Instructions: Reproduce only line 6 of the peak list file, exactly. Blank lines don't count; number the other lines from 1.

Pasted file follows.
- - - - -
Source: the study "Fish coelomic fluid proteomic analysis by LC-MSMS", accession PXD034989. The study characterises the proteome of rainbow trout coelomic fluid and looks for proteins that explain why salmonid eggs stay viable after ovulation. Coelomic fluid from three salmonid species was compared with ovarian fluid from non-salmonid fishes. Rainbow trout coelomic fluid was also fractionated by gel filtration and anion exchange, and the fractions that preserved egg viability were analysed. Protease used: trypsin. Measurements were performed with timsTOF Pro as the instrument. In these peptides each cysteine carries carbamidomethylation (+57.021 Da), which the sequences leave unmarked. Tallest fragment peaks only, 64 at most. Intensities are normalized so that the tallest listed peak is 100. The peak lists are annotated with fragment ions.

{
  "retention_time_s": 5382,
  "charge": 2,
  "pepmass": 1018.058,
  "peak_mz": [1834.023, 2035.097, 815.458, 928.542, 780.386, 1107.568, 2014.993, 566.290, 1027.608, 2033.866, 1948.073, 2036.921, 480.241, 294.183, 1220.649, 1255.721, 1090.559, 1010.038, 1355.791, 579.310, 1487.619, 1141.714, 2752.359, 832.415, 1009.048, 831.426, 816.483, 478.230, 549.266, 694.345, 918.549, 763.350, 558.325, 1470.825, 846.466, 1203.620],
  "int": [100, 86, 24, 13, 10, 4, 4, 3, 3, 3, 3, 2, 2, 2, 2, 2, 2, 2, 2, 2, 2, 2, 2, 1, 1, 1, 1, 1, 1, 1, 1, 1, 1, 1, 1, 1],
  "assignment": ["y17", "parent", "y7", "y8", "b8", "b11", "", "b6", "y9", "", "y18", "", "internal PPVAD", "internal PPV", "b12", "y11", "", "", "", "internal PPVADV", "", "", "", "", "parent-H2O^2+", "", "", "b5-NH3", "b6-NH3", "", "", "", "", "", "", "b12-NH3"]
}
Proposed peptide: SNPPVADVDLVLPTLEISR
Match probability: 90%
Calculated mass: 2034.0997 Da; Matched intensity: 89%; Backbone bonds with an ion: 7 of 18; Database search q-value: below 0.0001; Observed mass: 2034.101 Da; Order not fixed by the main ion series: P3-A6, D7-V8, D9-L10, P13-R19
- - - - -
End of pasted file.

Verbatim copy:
  "peak_mz": [1834.023, 2035.097, 815.458, 928.542, 780.386, 1107.568, 2014.993, 566.290, 1027.608, 2033.866, 1948.073, 2036.921, 480.241, 294.183, 1220.649, 1255.721, 1090.559, 1010.038, 1355.791, 579.310, 1487.619, 1141.714, 2752.359, 832.415, 1009.048, 831.426, 816.483, 478.230, 549.266, 694.345, 918.549, 763.350, 558.325, 1470.825, 846.466, 1203.620],